It is clear from Fig. 5 that the variation in our dynamical compression data is significantly larger than that from previous work using static compression; the larger uncertainties can be seen in the pressure and particularly the temperature conditions, as well as in the EOS fit. Our results are slightly better fitted by the parameters of Miyaji29, who took data at pressures of up to 1 GPa, but extrapolating both fits to the pressures considered, which are much higher than in the original experiments, gives similarly good agreement. The model used for the effect of the temperature, taken from Vinet et al.34, is a relatively simple one, but the residual of the fit is weakly correlated with temperature. A more complex model is thus not expected to improve the agreement. The deviations may rather reflect the uncertainty in the conditions reached by the laser shock compression, as neither the pressure nor temperature is extracted directly, but estimated from simulations.

For the A2/m lattice to be observed, there must still be significant numbers of covalently bonded polymer chains. Although the stability of chemical bonding at these conditions seems surprising, structural predictions have previously suggested that molecular and polymeric structures may have favourably low enthalpies, even above 200 GPa9. We see in Fig. 4 that the conditions at which this structure occurs are also close to those of a recent model for planetary interiors35. Our results therefore imply that, deep in the interior of ‘ice giant’ planets there exists not just carbon-carbon bonding, which has previously been inferred20,36, but also carbon-hydrogen bonding. Such chemical processes would have a huge impact on the evolution and behaviour of the mantles of these bodies, since most models assume free hydrogen, in either a metallic10 or superionic7,11 state. The strong temperature dependence of the chemical structures highlights the importance of better constraining the temperature present inside the planets.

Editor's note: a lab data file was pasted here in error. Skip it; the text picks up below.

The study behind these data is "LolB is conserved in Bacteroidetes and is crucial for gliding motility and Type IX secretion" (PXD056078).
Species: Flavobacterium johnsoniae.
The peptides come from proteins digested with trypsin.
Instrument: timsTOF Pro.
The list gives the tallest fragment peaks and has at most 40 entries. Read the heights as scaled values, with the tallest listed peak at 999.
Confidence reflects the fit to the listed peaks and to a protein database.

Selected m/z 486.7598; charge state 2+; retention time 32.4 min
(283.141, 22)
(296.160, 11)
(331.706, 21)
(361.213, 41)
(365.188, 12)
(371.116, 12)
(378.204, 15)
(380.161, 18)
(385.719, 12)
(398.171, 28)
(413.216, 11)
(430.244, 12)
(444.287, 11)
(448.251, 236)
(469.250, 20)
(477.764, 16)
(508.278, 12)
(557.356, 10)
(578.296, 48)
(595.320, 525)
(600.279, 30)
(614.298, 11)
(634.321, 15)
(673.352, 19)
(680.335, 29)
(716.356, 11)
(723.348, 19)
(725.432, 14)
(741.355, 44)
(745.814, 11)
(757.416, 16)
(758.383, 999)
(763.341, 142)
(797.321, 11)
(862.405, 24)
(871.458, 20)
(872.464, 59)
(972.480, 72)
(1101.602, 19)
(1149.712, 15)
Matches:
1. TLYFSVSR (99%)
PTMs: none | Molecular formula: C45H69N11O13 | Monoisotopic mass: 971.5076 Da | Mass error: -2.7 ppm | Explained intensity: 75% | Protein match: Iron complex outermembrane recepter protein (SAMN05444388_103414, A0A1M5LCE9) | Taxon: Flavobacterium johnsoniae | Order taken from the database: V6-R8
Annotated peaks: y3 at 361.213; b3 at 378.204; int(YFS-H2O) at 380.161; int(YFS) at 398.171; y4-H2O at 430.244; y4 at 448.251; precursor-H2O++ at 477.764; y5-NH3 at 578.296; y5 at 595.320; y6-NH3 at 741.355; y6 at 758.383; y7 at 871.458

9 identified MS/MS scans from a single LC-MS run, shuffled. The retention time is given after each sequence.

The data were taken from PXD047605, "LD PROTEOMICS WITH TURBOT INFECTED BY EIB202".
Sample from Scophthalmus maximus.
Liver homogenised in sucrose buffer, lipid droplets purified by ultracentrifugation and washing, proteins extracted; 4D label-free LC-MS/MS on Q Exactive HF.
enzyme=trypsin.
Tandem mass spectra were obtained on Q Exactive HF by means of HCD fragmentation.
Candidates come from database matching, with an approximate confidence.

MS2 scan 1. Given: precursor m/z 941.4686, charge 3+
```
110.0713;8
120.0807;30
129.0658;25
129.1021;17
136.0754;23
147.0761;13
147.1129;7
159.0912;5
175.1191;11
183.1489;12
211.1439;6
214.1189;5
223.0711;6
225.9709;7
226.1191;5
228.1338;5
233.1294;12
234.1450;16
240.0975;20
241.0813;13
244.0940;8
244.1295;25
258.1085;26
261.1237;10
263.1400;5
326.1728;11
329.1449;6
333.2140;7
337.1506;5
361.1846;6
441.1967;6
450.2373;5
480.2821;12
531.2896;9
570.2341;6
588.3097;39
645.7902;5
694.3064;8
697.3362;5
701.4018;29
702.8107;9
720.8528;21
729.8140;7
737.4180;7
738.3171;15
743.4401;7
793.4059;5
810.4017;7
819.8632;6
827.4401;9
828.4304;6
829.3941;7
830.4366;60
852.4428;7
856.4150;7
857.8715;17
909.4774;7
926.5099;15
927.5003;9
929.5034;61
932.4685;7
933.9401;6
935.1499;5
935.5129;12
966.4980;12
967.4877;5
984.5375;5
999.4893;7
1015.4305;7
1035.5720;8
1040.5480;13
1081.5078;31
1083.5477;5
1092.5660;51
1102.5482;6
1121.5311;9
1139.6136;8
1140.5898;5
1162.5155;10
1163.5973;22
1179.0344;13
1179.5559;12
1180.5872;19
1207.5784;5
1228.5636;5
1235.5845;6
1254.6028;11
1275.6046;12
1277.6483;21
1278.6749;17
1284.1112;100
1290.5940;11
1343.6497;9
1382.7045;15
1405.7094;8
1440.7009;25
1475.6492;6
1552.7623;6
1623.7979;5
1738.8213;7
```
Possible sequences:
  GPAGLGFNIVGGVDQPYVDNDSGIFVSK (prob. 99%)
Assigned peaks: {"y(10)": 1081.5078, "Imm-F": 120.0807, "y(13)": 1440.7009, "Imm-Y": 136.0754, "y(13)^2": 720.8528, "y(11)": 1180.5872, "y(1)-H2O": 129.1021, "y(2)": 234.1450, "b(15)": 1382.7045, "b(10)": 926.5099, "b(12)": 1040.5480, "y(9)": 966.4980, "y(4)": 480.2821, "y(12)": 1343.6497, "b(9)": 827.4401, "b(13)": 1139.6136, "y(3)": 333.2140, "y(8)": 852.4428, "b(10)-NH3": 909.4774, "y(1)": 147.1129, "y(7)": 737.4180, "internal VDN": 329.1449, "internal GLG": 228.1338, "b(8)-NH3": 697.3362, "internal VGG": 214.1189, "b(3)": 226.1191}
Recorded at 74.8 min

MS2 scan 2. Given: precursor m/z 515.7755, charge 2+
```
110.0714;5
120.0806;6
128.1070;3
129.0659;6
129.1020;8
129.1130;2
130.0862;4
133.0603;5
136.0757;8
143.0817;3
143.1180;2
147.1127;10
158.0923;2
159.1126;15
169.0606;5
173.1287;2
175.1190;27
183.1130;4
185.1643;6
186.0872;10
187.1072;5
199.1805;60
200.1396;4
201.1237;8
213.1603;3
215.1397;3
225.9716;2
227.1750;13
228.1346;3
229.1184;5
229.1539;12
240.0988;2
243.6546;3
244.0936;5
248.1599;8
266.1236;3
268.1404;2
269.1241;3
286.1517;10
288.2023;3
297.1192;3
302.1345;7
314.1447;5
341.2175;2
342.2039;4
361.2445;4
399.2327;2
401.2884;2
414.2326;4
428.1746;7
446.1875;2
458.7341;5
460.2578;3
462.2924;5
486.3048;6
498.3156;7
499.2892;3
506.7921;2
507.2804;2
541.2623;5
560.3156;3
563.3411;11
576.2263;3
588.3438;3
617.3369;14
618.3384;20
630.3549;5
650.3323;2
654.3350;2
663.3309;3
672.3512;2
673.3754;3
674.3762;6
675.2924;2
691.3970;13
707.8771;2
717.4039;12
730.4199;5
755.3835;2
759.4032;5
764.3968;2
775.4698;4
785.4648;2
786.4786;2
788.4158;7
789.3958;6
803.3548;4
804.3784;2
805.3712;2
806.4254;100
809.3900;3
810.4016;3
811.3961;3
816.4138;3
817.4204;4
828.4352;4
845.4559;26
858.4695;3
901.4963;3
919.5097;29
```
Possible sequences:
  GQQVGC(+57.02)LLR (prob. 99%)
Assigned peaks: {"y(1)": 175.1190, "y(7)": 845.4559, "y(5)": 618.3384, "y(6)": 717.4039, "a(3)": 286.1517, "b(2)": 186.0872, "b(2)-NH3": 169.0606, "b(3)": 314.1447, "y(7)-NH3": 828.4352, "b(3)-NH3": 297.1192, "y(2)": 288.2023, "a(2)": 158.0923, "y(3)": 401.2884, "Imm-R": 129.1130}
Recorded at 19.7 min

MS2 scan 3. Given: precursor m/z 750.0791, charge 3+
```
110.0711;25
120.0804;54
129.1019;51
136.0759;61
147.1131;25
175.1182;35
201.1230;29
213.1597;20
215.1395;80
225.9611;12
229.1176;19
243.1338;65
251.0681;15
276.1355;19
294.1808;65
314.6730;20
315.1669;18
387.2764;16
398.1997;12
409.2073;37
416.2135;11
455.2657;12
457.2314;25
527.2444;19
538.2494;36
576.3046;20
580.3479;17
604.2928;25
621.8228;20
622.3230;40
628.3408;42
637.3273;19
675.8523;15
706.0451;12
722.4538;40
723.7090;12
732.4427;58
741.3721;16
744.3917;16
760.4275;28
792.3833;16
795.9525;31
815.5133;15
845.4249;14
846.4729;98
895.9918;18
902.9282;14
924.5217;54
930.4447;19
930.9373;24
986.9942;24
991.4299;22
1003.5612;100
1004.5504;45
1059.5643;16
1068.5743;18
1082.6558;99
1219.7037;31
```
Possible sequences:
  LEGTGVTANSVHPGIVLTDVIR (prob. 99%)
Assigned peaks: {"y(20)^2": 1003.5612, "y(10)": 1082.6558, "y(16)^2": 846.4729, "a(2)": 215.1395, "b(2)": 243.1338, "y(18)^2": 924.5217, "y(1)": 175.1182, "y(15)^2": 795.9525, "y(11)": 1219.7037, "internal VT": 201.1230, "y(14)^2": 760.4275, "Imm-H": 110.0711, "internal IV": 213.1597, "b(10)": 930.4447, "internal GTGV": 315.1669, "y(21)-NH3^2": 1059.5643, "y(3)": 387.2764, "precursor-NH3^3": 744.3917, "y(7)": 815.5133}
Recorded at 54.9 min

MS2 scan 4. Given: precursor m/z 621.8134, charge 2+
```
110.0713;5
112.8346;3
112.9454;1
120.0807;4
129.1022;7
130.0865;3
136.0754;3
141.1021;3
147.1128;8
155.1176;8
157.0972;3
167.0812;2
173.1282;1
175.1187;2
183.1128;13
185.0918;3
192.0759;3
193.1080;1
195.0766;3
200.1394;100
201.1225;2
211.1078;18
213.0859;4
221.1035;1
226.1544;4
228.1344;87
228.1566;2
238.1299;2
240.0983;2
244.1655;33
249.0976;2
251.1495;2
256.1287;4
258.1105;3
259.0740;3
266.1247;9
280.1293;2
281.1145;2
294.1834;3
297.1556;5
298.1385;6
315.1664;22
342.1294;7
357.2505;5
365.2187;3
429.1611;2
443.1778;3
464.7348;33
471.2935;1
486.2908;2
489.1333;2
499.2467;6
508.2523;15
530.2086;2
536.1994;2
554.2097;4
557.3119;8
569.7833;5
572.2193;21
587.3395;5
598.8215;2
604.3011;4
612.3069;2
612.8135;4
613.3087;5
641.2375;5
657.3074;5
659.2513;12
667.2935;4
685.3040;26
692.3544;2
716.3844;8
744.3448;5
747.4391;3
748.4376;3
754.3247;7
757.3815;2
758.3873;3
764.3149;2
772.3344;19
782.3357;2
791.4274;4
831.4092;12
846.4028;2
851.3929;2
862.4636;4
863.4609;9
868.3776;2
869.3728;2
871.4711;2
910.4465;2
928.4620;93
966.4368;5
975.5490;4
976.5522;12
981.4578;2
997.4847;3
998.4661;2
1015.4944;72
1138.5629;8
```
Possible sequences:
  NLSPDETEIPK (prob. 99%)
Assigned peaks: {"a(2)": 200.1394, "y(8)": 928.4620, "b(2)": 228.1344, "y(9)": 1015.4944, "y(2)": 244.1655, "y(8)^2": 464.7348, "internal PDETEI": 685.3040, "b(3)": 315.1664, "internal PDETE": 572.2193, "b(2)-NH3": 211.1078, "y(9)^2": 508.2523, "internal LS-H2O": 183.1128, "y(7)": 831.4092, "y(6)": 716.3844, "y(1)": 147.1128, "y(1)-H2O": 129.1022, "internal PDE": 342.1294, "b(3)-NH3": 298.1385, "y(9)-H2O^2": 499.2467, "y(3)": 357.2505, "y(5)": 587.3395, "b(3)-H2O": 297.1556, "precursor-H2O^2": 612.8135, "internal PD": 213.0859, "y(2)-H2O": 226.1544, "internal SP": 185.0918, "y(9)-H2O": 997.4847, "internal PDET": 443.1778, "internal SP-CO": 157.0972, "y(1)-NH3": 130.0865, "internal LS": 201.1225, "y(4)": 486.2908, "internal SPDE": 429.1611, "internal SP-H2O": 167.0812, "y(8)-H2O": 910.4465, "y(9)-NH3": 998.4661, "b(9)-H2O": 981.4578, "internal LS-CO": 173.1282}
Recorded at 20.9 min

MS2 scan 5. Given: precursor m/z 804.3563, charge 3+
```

In conclusion, we have observed structural order remaining in shock-compressed polyethylene samples at pressures above 200 GPa, verifying ab initio predictions. The lattice structure is consistent with the A2/m phase, which had previously been observed at pressures up to only 40 GPa under static compression. The lattice parameters extracted from the data agree with extrapolations from the lower pressure data, increasing confidence in our identification of the structure. Precise characterization of the melt line was not possible, but for pressures of ~170 GPa, our results suggest that it occurs near 3000 K and increases with pressure, as expected. The conditions at which the structure is observed are potentially relevant to planetary interiors, highlighting the importance of covalent bonding even at high pressure and temperature conditions.